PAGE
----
Science Communication is a phrase that seems to permeate into many facets of our lives as scientists and educators, and indeed it has featured prominently in many of these posts. However, what is it and where did it come from?

Debating, Ancient Greece style (Photo Credit: Raphael [Public domain], via Wikimedia Commons)

Debating, Ancient Greece style (Photo Credit: Raphael [Public domain], via Wikimedia Commons)

 The word ‘science’ itself derives from the Latin word ‘scientia’, meaning knowledge. So to communicate science is effectively to communicate knowledge, and at its most basic level science communication can be thought of as those in the know informing those that are not. In Ancient Greece this imparting of knowledge took place in public debates, where understanding and thought were deliberated by the masses. This democratisation of knowledge and inquiry ultimately led to the dawn of experimentation and to the advancement of philosophy and science.

This early wooden printing press could spit out 240 impressions per hour (Photo Credit: Jost Amman [Public domain], via Wikimedia Commons)

This early wooden printing press could spit out 240 impressions per hour (Photo Credit: Jost Amman [Public domain], via Wikimedia Commons)

Sadly, in Western Europe the dark ages quickly put an end to this period of scientific enlightenment, with knowledge now transferred via the written word, and often hoarded by the privileged few. The masses were now either unable to process any knowledge because of their illiteracy, or else the vast expense associated with hand-copied books and manuscripts prevented them from learning anything of scientific merit. Thankfully, the invention of the printing press by Johannes Gutenberg in 1456 eventually made the printed word more accessible, meaning that knowledge could now be much more easily spread. Yet, despite the ensuing scientific revolution that the printing press sparked, it wasn’t until much later on that scientists began to consider their responsibility to communicate knowledge to the general public.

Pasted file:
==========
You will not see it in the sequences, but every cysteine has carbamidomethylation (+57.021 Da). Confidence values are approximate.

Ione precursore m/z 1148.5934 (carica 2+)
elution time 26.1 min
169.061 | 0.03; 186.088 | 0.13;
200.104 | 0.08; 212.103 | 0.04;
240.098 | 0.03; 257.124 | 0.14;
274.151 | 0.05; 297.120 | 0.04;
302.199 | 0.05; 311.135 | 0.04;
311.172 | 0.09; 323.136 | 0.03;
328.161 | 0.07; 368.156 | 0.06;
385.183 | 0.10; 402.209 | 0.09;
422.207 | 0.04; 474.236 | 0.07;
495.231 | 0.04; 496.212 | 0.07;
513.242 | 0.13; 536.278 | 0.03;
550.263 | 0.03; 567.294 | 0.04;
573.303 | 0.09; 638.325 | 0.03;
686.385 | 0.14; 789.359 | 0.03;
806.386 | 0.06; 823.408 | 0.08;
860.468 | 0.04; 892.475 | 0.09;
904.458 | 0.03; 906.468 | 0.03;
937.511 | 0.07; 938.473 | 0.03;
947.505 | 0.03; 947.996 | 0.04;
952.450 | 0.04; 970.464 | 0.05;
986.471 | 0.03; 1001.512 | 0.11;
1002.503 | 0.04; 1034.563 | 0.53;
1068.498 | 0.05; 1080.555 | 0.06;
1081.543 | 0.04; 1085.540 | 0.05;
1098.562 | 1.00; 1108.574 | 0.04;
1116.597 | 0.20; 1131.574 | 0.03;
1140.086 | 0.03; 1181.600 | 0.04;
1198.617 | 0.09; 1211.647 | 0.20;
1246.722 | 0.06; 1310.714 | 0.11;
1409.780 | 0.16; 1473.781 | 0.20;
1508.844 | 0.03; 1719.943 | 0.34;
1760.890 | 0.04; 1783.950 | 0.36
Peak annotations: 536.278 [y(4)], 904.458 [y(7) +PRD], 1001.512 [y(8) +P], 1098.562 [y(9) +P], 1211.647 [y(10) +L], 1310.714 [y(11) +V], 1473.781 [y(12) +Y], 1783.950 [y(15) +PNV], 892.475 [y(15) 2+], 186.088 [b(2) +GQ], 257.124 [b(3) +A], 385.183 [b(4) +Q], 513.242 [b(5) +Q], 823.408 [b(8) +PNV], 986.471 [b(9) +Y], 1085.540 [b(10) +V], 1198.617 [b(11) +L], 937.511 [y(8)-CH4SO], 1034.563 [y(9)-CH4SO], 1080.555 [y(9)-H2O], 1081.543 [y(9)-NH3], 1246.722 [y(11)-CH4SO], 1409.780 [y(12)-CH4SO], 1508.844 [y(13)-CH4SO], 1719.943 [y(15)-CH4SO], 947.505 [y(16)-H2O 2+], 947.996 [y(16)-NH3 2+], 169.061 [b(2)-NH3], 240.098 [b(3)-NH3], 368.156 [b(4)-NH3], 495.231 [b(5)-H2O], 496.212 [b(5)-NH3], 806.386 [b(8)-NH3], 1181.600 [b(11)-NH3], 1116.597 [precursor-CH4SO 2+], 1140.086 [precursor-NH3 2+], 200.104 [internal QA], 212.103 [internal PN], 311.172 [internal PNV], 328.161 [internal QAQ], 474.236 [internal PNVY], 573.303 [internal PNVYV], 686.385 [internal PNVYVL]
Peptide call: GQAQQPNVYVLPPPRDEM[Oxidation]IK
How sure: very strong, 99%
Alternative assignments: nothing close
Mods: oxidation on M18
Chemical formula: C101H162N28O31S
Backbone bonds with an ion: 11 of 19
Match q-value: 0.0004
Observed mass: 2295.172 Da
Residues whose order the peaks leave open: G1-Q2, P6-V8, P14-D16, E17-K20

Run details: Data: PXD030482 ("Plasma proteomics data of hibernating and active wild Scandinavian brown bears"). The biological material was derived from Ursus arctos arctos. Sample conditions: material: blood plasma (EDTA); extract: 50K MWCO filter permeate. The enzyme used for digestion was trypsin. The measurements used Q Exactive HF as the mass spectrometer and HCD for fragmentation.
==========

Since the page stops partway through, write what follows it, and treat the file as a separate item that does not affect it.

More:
The British Science Association (BSA) was set up in at the beginning of the nineteenth century, mainly to address the fact that science in the UK was in a somewhat laconic state. The first meeting was held in York on the 26 September 1831, where one of the aims of the society was declared to be: “to obtain a greater degree of national attention to the objects of science.” The association also inspired the formation of similar associations for the advancement of science in other countries, and have continued to have annual meetings ever since. Perhaps the best remembered of all these meetings was at Oxford in 1860, where the English biologist Thomas Huxley debated Darwinism with the then Bishop of Oxford, Samuel Wilberforce. Huxley’s speech ended with him stating that he was not ashamed to have a monkey for his ancestor, but that he would be ashamed to be connected with a man who used great gifts to obscure the truth; a reference to the oratory skill, yet perhaps clouded judgement, of his religious opponent.

Thomas Henry Huxley: Communicating for Science  (Photo Credit: Lock & Whitfield [Public domain], via Wikimedia Commons)

Thomas Henry Huxley: Communicating for Science (Photo Credit: Lock & Whitfield [Public domain], via Wikimedia Commons)

In more recent times, European science communication can essentially be thought of as having gone through three stages of development. The first generation of science communication centred on a deficit approach, which aimed to fill in the gaps in the knowledge of the general public. The second-generation approach favoured a more two-way dialogue, in which the scientists engaged with the general public, and in which the general public began to have an influence on informing scientific practice and policy. Currently the third-generation approach aims to continue this two-way dialogue, but also transfers greater ownership to the general public, by encouraging them to define exactly what knowledge it is that they want to have communicated.

With the advent of citizen science, and crowdsourcing (more of which can be read about here), the general public are now in a position where they are not only choosing what they want to be informed about, but are taking an active role in the pursuit of this knowledge. As scientists, we have to ensure that it is not now us that are left behind.

By Sam Illingworth, Lecturer in Science Communication, Manchester Metropolitan University